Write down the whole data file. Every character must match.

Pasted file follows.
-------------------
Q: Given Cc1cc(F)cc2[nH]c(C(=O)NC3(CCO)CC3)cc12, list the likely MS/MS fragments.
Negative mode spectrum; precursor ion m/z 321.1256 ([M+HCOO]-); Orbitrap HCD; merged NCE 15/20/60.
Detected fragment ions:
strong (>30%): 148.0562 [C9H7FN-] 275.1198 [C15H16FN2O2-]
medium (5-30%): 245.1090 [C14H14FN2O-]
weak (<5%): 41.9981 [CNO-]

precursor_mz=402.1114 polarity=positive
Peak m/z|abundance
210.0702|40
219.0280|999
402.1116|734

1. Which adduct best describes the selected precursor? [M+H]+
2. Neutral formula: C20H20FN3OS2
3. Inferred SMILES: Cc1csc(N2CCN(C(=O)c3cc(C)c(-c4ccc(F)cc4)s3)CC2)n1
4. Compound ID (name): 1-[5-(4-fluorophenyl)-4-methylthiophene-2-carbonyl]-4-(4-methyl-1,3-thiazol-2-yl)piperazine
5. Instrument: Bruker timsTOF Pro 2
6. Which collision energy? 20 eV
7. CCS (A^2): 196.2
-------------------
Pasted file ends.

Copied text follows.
Q: Given Cc1cc(F)cc2[nH]c(C(=O)NC3(CCO)CC3)cc12, list the likely MS/MS fragments.
Negative mode spectrum; precursor ion m/z 321.1256 ([M+HCOO]-); Orbitrap HCD; merged NCE 15/20/60.
Detected fragment ions:
strong (>30%): 148.0562 [C9H7FN-] 275.1198 [C15H16FN2O2-]
medium (5-30%): 245.1090 [C14H14FN2O-]
weak (<5%): 41.9981 [CNO-]

precursor_mz=402.1114 polarity=positive
Peak m/z|abundance
210.0702|40
219.0280|999
402.1116|734

1. Which adduct best describes the selected precursor? [M+H]+
2. Neutral formula: C20H20FN3OS2
3. Inferred SMILES: Cc1csc(N2CCN(C(=O)c3cc(C)c(-c4ccc(F)cc4)s3)CC2)n1
4. Compound ID (name): 1-[5-(4-fluorophenyl)-4-methylthiophene-2-carbonyl]-4-(4-methyl-1,3-thiazol-2-yl)piperazine
5. Instrument: Bruker timsTOF Pro 2
6. Which collision energy? 20 eV
7. CCS (A^2): 196.2